The Difference Between the Way Men and Women Metabolize Drugs.
This week Brett and I are talking about an article that was just published at the end of January 2013 in the New York Times. This article takes a look at the problems which are being identified by pharmacies and physicians around the idea that there need to be different dosage amounts for medicines taken by men and women. Men metabolize medicines differently than women, in part because of the size differences and in part because of the construction of our bodies. Women have more fat deposits than men do. Many medicines are fat soluable. Medicines rest in the fat tissue of the body until they can be metabolized. Since there are more fat deposits in a woman’s body it may be that women absorb more of a medicine than a man does and that will throw off the predictive values used to determine the proper dose.
One of the reasons that this is now becoming a concern is that until 1993 women of child-bearing age were not allowed to be included in testing programs for developing new drugs and taking them to market. As a result we had drugs come to market that were put into general use. After they were put on the market it was determined that there were problems or adverse effects on women. These drugs were then pulled off the market. A recent government accountability study found that between 1997 and 2000 eight out of ten drugs which were pulled off the market were pulled because of adverse side effects on women. 80% of the pulled drugs were pulled because women were not included in the studies.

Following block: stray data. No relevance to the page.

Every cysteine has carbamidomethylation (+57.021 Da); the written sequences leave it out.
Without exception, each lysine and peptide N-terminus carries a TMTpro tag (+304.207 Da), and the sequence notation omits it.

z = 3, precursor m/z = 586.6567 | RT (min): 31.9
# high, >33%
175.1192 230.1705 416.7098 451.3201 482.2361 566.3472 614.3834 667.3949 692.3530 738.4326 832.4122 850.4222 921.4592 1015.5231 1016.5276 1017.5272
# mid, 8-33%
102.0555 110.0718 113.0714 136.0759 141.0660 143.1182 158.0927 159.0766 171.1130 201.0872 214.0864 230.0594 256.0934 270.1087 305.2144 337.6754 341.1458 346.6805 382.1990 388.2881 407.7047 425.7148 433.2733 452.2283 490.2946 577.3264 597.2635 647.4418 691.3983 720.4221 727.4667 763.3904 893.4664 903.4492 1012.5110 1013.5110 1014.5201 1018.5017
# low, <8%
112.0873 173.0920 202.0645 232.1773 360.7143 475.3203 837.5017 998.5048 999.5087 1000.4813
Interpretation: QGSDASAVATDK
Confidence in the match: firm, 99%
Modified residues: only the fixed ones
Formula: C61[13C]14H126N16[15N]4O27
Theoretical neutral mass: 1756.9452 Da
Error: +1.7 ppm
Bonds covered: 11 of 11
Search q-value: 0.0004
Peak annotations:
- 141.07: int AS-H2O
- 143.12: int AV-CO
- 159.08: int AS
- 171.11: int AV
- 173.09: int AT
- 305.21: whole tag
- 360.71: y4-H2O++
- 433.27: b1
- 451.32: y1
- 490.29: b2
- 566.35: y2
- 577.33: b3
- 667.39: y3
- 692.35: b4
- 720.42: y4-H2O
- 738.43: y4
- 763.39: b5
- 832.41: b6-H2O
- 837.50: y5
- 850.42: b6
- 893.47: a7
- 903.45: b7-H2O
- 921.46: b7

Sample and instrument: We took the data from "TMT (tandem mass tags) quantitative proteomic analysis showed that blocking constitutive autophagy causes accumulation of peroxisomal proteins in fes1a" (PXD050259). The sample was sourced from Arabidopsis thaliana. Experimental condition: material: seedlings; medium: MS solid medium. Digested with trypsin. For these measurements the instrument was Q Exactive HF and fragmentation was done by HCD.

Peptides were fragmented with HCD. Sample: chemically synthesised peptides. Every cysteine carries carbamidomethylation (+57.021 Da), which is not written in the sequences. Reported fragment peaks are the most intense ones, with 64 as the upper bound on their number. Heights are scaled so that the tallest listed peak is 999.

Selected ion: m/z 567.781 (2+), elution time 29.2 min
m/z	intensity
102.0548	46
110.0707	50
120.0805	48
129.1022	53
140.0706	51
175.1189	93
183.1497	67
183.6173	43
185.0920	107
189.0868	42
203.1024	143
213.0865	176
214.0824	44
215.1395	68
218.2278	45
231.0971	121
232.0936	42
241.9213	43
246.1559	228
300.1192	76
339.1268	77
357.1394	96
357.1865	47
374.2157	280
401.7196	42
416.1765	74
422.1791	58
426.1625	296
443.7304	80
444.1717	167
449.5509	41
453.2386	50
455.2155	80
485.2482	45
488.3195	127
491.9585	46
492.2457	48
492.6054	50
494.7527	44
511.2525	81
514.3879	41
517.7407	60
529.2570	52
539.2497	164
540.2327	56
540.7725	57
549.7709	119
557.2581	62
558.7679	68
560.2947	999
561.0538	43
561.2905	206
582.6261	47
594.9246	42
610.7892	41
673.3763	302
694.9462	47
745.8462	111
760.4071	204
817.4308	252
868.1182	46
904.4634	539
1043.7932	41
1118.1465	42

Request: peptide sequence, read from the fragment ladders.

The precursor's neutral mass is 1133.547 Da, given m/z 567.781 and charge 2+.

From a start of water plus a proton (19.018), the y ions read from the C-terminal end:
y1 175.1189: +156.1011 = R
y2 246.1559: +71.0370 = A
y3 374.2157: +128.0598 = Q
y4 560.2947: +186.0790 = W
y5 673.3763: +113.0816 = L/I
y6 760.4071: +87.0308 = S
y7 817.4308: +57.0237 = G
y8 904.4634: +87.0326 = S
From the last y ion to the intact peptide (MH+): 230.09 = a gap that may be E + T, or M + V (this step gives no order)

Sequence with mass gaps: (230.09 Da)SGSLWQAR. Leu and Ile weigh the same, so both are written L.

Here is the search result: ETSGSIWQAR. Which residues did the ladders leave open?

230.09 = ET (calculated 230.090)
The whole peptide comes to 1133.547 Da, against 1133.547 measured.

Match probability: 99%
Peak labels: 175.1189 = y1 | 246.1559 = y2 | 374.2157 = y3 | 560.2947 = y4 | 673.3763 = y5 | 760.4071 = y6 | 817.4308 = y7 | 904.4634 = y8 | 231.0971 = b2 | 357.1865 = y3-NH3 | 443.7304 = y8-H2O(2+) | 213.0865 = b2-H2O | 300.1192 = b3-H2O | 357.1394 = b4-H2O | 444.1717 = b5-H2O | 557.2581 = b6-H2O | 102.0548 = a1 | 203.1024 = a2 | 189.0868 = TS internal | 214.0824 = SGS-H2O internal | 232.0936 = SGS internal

We talk about several specific drugs, like Propecia, Androgel, and Flomax to point out the examples and differences. One point that gets made is that there are two doses for Propecia, a five mg dose for men and a one mg dose for women. This is really unusual and progressive. The problem however, is that the one mg dose cost about five times as much as the five mg dose. The best solution seems to be to prescribe the higher dose and then cutting the pill!
We also discussed over the counter medicines and supplements and the reality that the active doses are much less than they are in prescribed medicines.
One last focus of our discussion today is a report that the American Endocrine Society has come out in support of using hormone replacement treatments for women who are exhibiting symptoms due to the loss of hormones. They reinforce the message that the WHI study was incorrectly interpreted and encourage doctors and women to look at hormone replacement as a possible positive strategy.